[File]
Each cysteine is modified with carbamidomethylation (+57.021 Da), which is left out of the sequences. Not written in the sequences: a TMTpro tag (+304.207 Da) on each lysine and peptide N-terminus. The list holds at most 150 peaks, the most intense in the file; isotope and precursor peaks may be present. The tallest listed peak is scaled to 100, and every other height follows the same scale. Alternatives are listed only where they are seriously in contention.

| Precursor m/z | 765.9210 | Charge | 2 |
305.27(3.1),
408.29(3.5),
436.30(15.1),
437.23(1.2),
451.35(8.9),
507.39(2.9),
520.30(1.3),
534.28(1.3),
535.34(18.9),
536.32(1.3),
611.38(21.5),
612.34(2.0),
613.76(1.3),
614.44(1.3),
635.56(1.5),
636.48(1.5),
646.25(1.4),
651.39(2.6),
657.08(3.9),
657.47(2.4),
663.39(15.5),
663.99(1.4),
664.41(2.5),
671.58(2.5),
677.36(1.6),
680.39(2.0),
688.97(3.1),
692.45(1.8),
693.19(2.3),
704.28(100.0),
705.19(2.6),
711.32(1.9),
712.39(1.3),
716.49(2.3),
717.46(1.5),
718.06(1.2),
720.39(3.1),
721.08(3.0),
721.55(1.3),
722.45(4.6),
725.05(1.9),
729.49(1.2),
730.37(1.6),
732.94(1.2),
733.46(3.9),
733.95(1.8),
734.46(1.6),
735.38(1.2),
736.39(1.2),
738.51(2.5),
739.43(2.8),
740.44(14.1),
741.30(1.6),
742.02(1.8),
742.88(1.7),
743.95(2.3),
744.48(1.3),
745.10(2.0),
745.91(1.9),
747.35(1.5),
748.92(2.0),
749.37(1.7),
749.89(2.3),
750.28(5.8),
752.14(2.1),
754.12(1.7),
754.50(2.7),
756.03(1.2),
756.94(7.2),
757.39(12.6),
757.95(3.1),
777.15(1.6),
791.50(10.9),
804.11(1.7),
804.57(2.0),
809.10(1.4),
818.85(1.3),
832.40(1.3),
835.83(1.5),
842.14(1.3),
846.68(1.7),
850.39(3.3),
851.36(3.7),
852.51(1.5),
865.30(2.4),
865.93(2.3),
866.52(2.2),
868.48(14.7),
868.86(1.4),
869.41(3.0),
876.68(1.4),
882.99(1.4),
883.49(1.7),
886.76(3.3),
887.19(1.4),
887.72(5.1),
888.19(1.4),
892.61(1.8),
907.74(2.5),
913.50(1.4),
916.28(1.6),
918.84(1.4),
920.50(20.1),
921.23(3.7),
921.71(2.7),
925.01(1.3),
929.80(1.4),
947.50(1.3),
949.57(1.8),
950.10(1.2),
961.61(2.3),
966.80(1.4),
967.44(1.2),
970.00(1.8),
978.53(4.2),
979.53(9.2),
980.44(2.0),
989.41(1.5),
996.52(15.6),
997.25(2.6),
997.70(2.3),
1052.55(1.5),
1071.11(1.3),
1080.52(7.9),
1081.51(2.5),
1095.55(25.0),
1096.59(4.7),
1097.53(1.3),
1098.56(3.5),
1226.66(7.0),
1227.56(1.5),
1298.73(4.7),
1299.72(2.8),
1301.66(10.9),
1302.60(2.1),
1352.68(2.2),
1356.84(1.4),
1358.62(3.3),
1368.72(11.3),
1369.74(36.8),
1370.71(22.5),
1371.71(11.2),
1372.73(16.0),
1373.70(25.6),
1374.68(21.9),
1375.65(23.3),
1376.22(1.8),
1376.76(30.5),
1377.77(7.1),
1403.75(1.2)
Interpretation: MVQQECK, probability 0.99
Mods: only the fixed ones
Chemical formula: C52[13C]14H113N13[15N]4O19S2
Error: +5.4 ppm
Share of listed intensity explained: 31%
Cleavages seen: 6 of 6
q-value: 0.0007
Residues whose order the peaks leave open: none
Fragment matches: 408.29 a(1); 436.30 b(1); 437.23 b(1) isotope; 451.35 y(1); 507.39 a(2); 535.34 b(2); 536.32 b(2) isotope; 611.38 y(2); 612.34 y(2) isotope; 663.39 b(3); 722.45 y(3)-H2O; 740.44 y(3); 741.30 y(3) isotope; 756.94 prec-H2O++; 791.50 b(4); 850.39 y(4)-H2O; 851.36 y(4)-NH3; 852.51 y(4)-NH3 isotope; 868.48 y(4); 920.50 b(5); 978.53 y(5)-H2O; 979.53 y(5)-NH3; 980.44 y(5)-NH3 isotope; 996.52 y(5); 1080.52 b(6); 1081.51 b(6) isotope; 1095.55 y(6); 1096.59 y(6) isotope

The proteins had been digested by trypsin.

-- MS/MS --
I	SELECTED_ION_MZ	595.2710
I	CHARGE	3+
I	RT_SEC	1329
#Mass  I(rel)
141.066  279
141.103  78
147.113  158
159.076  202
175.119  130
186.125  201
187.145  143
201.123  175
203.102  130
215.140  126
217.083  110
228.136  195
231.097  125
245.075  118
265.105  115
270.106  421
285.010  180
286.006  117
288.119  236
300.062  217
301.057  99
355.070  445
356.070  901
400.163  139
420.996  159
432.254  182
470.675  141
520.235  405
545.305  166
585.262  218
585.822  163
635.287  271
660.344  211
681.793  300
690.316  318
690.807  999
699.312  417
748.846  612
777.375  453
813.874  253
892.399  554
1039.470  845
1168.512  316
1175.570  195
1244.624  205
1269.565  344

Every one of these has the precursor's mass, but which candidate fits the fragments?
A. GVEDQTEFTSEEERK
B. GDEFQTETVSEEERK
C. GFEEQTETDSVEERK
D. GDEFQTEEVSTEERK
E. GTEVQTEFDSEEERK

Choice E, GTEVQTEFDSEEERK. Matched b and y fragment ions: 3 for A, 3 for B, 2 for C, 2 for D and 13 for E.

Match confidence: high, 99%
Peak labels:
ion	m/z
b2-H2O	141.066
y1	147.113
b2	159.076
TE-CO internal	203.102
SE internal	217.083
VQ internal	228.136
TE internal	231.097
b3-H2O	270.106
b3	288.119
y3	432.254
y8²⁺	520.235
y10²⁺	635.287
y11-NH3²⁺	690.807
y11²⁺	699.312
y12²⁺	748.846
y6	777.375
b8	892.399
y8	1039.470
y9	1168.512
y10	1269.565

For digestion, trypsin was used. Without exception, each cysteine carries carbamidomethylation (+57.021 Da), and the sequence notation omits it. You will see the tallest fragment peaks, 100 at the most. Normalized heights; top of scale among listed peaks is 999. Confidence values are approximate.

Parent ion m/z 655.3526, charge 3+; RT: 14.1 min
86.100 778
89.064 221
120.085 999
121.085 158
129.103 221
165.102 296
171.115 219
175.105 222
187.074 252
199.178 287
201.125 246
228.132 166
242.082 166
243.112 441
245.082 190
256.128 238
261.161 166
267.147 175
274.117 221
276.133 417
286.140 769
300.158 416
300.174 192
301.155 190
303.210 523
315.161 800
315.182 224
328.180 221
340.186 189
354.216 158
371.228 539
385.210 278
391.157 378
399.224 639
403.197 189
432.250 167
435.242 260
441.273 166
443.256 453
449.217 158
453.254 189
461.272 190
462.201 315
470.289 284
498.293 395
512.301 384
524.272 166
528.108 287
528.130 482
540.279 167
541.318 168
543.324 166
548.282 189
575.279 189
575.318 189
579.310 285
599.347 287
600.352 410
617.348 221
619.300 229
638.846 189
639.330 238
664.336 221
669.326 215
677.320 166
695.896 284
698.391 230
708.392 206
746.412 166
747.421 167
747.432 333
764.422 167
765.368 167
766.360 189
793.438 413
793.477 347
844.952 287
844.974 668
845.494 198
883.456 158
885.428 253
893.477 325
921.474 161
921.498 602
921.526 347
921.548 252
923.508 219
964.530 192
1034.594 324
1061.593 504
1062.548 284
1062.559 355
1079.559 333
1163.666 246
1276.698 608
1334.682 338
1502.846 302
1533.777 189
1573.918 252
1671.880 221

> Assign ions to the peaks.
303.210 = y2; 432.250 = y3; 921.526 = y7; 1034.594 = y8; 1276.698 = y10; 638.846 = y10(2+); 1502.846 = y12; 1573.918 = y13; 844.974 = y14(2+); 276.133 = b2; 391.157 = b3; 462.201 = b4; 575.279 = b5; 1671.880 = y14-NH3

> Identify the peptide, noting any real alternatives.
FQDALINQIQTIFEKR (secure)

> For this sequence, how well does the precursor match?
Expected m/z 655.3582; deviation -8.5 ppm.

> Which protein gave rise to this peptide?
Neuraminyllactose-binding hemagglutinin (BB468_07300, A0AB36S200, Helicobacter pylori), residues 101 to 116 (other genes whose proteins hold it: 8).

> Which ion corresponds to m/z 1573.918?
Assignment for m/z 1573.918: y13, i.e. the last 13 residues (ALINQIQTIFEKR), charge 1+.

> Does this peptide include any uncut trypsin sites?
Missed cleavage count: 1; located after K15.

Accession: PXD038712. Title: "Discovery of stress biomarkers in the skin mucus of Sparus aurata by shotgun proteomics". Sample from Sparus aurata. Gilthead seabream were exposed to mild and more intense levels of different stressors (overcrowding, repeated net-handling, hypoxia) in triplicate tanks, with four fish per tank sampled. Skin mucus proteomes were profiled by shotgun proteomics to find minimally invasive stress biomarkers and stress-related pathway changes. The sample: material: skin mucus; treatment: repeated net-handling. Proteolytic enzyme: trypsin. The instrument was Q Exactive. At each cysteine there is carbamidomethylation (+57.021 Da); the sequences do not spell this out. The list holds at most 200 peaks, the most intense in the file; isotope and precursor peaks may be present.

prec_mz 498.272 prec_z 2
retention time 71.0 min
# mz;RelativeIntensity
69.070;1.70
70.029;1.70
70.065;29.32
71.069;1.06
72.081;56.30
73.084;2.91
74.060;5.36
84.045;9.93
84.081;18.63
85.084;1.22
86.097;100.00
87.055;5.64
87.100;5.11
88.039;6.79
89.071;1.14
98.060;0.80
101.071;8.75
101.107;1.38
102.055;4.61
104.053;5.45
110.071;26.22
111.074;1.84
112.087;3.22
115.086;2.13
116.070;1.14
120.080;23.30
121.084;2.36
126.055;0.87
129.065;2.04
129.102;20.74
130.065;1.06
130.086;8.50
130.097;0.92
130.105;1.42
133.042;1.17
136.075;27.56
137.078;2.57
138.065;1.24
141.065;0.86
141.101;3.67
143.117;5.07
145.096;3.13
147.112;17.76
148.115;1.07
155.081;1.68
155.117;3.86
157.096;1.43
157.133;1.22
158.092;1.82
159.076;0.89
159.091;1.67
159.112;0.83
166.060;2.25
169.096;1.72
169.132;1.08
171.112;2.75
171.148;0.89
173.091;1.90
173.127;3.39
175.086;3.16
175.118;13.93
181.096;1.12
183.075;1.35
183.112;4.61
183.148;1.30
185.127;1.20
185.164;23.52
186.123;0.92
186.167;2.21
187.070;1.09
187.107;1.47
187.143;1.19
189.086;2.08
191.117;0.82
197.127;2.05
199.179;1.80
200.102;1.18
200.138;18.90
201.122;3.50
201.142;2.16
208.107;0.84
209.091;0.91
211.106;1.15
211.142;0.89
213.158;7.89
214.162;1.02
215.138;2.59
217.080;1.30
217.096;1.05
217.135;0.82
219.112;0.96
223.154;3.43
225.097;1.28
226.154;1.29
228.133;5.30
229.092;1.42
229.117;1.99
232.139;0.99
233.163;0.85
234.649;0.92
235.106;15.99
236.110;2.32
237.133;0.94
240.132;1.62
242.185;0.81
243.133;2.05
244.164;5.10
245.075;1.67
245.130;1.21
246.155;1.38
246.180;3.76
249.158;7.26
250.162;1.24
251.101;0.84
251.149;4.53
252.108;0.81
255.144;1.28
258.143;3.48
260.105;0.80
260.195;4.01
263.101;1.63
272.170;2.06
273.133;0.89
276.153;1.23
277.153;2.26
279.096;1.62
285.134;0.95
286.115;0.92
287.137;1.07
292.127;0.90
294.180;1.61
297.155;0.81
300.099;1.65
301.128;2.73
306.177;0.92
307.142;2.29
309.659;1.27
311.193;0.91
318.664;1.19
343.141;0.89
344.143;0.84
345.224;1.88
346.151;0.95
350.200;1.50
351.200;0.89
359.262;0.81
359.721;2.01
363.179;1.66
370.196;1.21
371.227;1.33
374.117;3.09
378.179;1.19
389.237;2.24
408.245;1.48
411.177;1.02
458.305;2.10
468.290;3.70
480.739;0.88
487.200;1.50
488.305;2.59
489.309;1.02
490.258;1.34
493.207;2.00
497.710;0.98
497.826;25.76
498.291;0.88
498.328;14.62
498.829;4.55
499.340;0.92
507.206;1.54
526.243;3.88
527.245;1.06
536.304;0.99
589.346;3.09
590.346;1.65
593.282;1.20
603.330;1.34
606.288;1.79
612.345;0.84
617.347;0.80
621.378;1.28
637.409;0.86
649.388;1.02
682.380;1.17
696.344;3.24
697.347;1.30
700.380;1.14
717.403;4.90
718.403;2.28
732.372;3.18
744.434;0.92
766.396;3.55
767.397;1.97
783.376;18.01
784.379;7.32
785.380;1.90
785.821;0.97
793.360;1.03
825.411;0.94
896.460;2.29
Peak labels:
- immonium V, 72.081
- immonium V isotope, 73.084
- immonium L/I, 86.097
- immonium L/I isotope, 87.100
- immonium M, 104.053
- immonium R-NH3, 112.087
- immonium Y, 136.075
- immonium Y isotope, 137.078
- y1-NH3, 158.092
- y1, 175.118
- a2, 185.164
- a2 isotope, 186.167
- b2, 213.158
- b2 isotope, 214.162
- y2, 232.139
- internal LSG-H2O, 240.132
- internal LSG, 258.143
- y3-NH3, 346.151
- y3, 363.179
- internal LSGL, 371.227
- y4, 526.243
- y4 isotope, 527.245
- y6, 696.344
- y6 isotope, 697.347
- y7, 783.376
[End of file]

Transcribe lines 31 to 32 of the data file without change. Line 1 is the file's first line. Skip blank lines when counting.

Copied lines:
693.19(2.3),
704.28(100.0),